The practical difference in the US was pretty much nil, since we have active cases to contend with already, but in some countries this is likely to lead to a stepped-up response.
Because the WHO's pandemic alert level is written into some national pandemic flu plans as a trigger point for specific actions, it is a relevant issue and it's worth considering whether Phase 4 is the right level at this time.
Here is the definition for Phase 4:
Phase 4 is characterized by verified human-to-human transmission of an animal or human-animal influenza reassortant virus able to cause “community-level outbreaks.” The ability to cause sustained disease outbreaks in a community marks a significant upwards shift in the risk for a pandemic. Any country that suspects or has verified such an event should urgently consult with WHO so that the situation can be jointly assessed and a decision made by the affected country if implementation of a rapid pandemic containment operation is warranted. Phase 4 indicates a significant increase in risk of a pandemic but does not necessarily mean that a pandemic is a forgone conclusion.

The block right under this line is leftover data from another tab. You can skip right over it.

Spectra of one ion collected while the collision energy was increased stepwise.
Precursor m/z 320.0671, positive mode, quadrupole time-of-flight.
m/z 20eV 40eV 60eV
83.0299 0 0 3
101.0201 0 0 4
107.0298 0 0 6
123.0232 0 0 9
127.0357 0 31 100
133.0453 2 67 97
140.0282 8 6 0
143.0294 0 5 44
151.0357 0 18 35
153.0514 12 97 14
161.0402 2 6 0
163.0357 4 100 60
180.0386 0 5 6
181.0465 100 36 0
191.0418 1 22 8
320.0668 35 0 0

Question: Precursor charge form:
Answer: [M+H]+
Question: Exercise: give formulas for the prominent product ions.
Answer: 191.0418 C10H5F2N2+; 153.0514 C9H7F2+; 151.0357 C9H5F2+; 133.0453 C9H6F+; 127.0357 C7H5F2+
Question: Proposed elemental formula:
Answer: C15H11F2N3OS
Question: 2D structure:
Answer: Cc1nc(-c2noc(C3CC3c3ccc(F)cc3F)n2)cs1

We certainly seem to meet this criteria with the outbreaks in Mexico, but let's take a look at Phase 5:
Phase 5 is characterized by human-to-human spread of the virus into at least two countries in one WHO region. While most countries will not be affected at this stage, the declaration of Phase 5 is a strong signal that a pandemic is imminent and that the time to finalize the organization, communication, and implementation of the planned mitigation measures is short.
We meet this criteria, as well, with the outbreak in Mexico and laboratory-confirmed human-to-human transmission from husband to wife in Kansas. Both countries are in the Americas Region.
We don't yet meet the criteria for Phase 6 --or at least we can't confirm that we do:
Phase 6, the pandemic phase, is characterized by community level outbreaks in at least one other country in a different WHO region in addition to the criteria defined in Phase 5. Designation of this phase will indicate that a global pandemic is under way.
As they said over at Effect Measure, "... [the] WHO has been timid and slow" in responding to this crisis, and with this decision it seems they're continuing in that pattern.
I realize that there are political and economic costs attached to moving to Phase 5 and that, with the world economy in shambles, this is an especially difficult time for the global community to have to face those costs. But what does it do for the credibility of the WHO when anyone who can read can plainly see that we should be in Phase 5 by the agency's own definition?
The World Health Organization does a tremendous amount of good in the world and they have an important role to play in managing this outbreak. It's time for them to refocus and re-emerge with the courage to do this job as only they can; they should start by following their own guidelines.